Going again, and again, with his friend, for it was to the Surrey Tabernacle, and the preacher was Mr. James Wells, of blessed memory, the Word at last came with power, his eyes were opened, his heart enlarged, Jesus was precious, and much of Gospel truth burst on his astonished view; it was indeed a coming from darkness to light, from bondage to liberty. He literally danced for joy, as David did before the ark. He might have exclaimed with Archimedes, “Eureka!” for indeed he had found the Pearl of greatest price.
The reader will readily believe that he continued to attend the ministry of this good man; three times on a Lord’s-day, and as many evenings in the week when Jesus was preached; thus grew into a deeper knowledge of self, and a greater experience of the covenant mercy of God in Christ. The Bible became his constant companion, so that he could say, “I have esteemed the words of Thy mouth more than my necessary food.” One thing, however, at first gave him much concern, Mr. Wells preached about election as being the ground-work of salvation. The subject of this sketch could not make it out, and was silly enough to think, that the preacher had not noticed certain Scriptures opposed to that doctrine. So he put down on paper one text, part of which is “who is the Saviour of all men, especially of them that believe.” He consulted his friend on the subject as they walked together to chapel. On arriving there, and taking their seats, judge their surprise, the hymn being sung, Mr. Wells announced the chapter for reading, and began at the very verse to expound the meaning, much to their mutual satisfaction and instruction.
Was this a mere coincidence? No more so, it is thought, than that was when Philip joined himself to the chariot of the Eunuch. Well, the glorious truth in question has from that time to the present (1893), about sixty years, been engrafted into his heart, being burned in as it were indelibly, that all the sophistry of speech or books has not been able to shake, being received in the love of it, with demonstration and with power.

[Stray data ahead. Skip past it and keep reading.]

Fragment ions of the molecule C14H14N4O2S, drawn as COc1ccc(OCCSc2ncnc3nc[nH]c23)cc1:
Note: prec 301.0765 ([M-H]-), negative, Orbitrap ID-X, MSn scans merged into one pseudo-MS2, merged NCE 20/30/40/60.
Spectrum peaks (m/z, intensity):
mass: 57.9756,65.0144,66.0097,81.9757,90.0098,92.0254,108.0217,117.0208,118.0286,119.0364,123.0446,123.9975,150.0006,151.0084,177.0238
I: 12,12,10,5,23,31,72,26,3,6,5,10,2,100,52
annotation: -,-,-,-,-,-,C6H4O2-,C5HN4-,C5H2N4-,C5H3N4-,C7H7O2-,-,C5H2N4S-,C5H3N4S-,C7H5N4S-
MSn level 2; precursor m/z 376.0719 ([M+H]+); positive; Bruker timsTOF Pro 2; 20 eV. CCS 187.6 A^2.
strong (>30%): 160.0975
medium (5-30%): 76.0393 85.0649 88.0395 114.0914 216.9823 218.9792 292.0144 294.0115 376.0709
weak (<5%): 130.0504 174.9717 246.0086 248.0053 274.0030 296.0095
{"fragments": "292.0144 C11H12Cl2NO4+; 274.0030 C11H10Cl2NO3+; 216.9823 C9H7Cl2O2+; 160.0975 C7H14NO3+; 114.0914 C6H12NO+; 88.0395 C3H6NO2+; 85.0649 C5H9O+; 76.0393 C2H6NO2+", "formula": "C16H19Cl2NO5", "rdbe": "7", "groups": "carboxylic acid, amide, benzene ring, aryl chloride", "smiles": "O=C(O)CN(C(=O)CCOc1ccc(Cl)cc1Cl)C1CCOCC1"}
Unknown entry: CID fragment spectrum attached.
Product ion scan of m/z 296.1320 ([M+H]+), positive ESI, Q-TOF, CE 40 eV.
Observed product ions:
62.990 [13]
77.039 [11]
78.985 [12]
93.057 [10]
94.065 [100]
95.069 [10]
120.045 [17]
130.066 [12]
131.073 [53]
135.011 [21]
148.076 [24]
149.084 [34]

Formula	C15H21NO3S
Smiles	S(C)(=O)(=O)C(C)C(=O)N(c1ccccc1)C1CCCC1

His wife attended the ministry with him occasionally as a matter of wifely duty. One evening there was a baptizing. They both attended. She was so affected and overcome with the solemnity of the ordinance as to cause her to say, “Well, if this is the Lord’s way, I pray that my dear husband and I may both be led into it.” She was no longer an occasional, but a constant attendant on the services, and that, in all weathers. How true it is, often, ‘’The first shall be last, and the last first.” Although he was the first to be concerned about salvation, she was the first to seek an interview with Mr. Wells, with a view to be baptized: he afterwards went with fear and trembling before the church: both were received, and both were baptized in Surrey Tabernacle No. 1. They sat under the ministry of Mr. Wells for about two years, finding it as breasts of consolation, for the Word was with power. They were then, in 1836, removed in Providence to Swanscombe in Kent, and were led by the good hand of God, with another, to be the means of founding a cause of truth at Gravesend now known as Zoar. Like most young men who have received the Truth in the love of it, he became desirous to tell others about it, and a few years after the Lord favoured him with the gift of speaking in the Lord’s name. The first pulpit to which he was invited was at Meopham in the time when Mr. Pope was pastor, which led to invitations from all parts, taking the counties from Kent to Northumberland, and at a later date to different parts of France and Italy. He is still a deacon at Zoar, Gravesend, and preaches the Word occasionally. He has never made any pretensions to be anything more than a helper to the Churches, and to do this the Lord has helped him, and he cannot help saying the longer he lives the more precious the truths of the Gospel appear in his view. For many years he has contributed papers to the Earthen Vessel & Gospel Herald, and other publications on Scriptural subjects, bearing the initials, “I. C. J.”, and sometimes “I. C. JOHNSON.”
Isaac Charles Johnson (1811-1911) was a Strict and Particular Baptist deacon and preacher. He served the office of deacon for many years with the church meeting at Zoar Chapel, Gravesend, Kent. In 1842, he joined the company of J. Wells, W. Tant, W. Allen and W. Garrard in the publication of “The Gospel Ambassador”. In business, having completed studies in Chemistry, and employed at a manufacturing company which produced Roman cement, he invented a harder and higher quality substance which became known at Portland cement. He served as Mayor and Justice of Peace of Gateshead, sat on the board for a number of commissions and was elected president of the Gravesend Liberal Association and the Gravesend Total Abstinence Society.